The Insider

The Hungarian Pastry Shop: the star of the show is the food

Like most cult establishments in New York, The Hungarian Pastry Shop looks like nothing and won’t reward you with fawning service, writes Holly Baxter

Tuesday 04 January 2022 21:30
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<p>There comes a certain cachet with opening up your laptop in a cosy corner</p>

There comes a certain cachet with opening up your laptop in a cosy corner

The Hungarian Pastry Shop is a simple bakery on the Upper West Side of Manhattan with a utilitarian name and blocky, no-nonsense signage: a red awning with white lettering announces the dimly lit cafe near Morningside Park, and standardised metal chairs at plastic-covered tables are scattered round. The star of the show is the city-famous display of pastries: freshly made cheesecakes, croissants, gerbeaud cake, and cremeschnitte. Despite the fact that the place has no wifi, it’s a known haunt of writers knuckling down to complete their final drafts of essays (students) or books (destitute types visiting the area or more well-to-do nobel laureate types who snagged a penthouse on the UWS).

Like most cult establishments in New York, The Hungarian Pastry Shop looks like nothing and won’t reward you with fawning service. Wander further down toward Central Park and you’ll find yourself in touristville, where waiters will compete to give you everything you need in your life and more for a good tip. At THPS, however, you’re handed your pastry with a vague smile and delivered a standard-issue cappuccino. No one’s going to run to the back and make you a coffee in a V60, but that’s not what this is about. Like Joe’s Pizza in Greenwich Village (but a touch less manic), this shop is specialised and the star of the show is the food, not the customer.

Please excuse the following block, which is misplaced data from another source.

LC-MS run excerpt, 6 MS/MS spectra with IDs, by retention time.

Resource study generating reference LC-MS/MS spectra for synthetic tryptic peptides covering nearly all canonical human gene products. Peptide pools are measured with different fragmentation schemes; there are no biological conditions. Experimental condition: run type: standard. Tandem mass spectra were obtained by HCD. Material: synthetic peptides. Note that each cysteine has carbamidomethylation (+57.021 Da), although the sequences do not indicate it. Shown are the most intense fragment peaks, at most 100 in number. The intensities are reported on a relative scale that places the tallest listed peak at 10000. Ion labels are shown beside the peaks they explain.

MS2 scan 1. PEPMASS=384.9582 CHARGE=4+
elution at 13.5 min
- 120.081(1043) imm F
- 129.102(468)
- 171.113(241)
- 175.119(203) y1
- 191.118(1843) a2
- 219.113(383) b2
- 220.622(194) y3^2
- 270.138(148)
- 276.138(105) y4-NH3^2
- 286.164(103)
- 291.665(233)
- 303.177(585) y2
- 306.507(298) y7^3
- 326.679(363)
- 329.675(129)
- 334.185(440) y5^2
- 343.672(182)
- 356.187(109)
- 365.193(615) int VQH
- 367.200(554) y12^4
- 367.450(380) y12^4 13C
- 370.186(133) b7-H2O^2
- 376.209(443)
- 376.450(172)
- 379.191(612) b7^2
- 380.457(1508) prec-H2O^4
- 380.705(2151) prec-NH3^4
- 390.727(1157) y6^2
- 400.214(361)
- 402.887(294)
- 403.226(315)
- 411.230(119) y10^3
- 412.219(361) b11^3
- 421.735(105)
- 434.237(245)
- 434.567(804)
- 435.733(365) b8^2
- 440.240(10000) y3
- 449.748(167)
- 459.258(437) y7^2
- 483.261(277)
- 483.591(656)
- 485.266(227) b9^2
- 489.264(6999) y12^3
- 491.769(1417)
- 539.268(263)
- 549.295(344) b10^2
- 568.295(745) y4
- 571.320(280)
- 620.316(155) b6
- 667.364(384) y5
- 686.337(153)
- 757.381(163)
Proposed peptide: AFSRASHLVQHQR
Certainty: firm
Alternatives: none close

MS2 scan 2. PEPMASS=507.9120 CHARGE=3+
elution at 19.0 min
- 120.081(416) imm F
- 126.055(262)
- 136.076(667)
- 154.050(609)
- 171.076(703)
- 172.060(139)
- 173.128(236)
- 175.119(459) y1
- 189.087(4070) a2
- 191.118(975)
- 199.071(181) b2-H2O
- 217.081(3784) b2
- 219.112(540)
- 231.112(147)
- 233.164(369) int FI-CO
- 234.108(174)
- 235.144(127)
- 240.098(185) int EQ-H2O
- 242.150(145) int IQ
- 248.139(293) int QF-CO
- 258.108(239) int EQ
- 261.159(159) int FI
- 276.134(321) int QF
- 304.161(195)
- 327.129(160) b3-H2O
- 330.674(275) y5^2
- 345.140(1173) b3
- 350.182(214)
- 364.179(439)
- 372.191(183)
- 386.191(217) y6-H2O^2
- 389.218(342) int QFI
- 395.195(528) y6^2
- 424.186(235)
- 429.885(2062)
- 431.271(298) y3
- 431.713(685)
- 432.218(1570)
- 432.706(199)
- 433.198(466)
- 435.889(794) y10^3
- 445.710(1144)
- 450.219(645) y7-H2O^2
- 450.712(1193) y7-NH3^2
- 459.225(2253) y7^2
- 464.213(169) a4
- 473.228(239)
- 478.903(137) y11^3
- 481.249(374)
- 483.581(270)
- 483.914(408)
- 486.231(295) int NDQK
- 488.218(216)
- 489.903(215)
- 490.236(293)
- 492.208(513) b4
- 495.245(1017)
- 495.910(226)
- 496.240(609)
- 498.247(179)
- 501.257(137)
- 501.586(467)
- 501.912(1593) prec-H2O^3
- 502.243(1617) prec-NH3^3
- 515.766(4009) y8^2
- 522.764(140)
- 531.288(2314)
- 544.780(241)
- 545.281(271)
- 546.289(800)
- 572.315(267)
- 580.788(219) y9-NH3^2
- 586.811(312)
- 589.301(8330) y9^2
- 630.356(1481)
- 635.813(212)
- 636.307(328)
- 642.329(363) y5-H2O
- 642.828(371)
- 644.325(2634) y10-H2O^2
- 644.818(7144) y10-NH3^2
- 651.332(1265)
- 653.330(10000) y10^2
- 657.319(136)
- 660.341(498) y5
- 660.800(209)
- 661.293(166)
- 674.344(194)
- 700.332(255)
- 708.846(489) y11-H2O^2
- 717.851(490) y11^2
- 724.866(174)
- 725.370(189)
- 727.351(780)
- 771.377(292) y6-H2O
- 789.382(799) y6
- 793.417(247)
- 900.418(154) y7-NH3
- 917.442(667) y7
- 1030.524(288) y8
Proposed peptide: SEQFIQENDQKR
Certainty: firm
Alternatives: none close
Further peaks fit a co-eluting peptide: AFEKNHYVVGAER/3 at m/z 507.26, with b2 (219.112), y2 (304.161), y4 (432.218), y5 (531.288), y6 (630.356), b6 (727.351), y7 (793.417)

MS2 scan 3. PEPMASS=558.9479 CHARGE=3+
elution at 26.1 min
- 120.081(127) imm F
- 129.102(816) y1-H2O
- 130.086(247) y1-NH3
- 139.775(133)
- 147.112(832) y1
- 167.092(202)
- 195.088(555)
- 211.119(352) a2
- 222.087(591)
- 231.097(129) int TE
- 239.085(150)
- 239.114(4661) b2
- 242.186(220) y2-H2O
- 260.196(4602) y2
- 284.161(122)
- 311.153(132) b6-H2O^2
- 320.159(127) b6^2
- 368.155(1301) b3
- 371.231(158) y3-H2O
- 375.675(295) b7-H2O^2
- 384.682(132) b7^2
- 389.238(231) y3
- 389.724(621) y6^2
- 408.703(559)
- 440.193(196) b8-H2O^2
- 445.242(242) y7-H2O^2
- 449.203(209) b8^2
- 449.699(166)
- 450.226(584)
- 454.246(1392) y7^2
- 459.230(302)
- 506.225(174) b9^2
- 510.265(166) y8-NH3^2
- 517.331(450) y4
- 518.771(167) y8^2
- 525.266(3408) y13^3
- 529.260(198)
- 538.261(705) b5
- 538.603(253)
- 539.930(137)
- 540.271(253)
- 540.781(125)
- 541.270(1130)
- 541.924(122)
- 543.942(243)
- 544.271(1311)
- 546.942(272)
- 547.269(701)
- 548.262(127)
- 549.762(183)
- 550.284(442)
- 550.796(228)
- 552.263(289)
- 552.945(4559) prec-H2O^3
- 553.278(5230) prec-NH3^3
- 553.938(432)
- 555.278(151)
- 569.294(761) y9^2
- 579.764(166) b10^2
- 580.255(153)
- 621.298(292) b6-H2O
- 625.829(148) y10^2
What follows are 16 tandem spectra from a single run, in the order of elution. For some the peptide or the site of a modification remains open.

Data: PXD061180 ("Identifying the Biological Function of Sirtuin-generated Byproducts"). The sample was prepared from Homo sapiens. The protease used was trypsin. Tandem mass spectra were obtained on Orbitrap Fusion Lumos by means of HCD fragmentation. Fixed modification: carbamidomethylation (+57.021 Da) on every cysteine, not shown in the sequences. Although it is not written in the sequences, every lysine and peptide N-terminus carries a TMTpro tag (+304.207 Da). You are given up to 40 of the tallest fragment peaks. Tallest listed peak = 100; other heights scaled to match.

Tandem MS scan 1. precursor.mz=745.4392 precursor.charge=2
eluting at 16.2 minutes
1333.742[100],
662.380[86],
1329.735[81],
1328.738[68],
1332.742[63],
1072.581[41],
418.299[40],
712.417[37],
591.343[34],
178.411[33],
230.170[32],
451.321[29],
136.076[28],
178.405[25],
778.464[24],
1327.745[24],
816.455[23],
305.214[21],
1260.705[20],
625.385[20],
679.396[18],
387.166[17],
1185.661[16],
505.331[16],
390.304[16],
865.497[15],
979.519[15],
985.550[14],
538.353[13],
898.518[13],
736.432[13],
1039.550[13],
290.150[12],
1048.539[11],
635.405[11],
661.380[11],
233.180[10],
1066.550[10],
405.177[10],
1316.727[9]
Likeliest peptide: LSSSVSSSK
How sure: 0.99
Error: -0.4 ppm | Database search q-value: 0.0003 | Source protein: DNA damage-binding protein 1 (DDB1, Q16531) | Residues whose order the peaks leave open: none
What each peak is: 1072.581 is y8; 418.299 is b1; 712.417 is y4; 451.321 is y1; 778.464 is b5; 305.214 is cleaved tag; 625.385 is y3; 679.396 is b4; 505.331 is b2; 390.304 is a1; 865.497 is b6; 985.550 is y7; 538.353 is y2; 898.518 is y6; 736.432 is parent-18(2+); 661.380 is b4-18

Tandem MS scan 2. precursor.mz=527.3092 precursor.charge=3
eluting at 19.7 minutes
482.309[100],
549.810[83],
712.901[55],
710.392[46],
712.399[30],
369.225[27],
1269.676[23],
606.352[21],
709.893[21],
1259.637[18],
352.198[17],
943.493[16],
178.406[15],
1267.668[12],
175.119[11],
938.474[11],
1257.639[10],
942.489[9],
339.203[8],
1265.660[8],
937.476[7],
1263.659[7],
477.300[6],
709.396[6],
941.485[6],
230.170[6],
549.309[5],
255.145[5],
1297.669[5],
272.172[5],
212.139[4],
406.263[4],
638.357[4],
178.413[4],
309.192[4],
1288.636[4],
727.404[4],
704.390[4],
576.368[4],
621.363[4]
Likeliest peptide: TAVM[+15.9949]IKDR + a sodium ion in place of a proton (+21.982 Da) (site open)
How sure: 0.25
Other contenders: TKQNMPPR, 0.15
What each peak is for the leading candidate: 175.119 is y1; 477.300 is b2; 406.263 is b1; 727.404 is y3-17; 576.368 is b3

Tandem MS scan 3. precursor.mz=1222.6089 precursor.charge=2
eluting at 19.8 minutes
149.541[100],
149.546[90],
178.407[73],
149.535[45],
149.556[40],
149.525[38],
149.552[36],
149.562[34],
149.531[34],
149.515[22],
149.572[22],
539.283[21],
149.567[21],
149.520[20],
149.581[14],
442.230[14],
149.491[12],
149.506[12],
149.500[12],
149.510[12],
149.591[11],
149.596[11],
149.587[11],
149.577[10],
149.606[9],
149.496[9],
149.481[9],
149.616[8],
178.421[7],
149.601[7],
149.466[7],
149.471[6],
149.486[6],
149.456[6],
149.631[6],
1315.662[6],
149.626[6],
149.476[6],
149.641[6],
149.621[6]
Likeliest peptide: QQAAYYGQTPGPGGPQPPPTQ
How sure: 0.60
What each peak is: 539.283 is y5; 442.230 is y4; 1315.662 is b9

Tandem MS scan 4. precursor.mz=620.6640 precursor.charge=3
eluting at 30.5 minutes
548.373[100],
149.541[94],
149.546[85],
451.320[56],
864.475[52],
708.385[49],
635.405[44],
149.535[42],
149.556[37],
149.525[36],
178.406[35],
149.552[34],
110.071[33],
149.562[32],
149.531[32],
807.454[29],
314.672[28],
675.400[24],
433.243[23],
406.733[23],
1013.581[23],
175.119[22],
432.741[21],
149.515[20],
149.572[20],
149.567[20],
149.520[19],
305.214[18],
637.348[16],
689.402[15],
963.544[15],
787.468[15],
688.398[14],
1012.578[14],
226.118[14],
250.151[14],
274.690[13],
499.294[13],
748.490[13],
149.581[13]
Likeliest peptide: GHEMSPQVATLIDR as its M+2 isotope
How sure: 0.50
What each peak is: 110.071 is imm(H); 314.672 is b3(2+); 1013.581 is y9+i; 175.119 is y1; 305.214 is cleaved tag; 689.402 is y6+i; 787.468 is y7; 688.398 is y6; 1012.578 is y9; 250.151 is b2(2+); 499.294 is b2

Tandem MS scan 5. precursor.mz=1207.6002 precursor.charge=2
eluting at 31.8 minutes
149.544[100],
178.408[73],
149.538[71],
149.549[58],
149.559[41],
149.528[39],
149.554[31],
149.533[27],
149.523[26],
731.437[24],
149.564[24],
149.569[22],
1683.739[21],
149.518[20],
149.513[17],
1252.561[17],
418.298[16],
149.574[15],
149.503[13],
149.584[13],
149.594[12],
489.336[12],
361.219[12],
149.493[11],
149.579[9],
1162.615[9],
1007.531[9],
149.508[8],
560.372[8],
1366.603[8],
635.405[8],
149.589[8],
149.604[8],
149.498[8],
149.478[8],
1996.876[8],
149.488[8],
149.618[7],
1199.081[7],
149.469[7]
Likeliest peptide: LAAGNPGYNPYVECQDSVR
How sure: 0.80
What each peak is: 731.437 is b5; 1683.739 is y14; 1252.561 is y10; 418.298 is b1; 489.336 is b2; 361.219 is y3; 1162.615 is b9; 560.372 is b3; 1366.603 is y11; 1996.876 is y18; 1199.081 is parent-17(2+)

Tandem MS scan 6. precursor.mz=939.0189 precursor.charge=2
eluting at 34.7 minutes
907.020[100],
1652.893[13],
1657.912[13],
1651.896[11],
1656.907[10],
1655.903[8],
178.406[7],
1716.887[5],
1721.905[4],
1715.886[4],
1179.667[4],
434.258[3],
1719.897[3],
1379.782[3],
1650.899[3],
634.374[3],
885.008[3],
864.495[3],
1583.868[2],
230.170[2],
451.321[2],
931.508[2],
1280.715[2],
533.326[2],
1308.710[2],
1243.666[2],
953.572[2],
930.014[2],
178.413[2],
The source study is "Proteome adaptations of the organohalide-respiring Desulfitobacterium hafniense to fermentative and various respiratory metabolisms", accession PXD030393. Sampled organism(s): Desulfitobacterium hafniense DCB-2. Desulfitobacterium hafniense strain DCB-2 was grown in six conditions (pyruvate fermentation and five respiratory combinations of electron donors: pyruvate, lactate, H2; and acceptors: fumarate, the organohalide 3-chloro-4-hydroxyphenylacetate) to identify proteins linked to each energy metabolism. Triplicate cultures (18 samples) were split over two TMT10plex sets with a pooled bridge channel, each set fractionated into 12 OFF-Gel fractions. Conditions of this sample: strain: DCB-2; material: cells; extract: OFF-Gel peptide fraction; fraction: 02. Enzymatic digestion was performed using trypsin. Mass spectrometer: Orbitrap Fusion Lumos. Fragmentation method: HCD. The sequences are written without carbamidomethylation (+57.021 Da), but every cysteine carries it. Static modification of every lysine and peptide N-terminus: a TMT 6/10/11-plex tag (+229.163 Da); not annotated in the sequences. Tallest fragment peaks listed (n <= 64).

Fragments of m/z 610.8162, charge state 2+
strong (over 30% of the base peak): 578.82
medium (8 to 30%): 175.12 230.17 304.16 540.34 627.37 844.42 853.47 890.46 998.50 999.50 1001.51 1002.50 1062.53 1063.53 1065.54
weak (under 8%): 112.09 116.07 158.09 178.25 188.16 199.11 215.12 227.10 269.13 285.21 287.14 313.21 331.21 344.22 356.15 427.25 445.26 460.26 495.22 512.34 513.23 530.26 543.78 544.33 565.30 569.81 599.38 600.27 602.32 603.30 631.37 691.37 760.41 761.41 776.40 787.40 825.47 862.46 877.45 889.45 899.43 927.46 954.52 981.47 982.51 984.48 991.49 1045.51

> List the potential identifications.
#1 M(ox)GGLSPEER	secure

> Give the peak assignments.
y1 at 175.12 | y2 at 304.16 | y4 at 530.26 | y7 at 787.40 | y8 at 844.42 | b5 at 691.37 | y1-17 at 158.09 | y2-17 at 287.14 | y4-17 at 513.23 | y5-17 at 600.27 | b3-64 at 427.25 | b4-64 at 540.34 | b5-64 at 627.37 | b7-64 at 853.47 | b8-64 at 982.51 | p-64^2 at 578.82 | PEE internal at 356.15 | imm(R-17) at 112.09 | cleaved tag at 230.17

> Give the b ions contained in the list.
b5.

That’s not to say that the service isn’t notable. Regulars are remembered and orders are plated up ahead of the most dedicated customers. There comes a certain cachet with opening up your laptop in a cosy corner of THPS, too. People eye each other over their MacBooks conspiratorially, happy to be part of a group that knows a little more than their counterparts over in Starbucks. It is a place to be seen, but only subtly. Like most places actually populated by New Yorkers, it isn’t flashy – but it’s all about the fact that you knew to come here in the first place.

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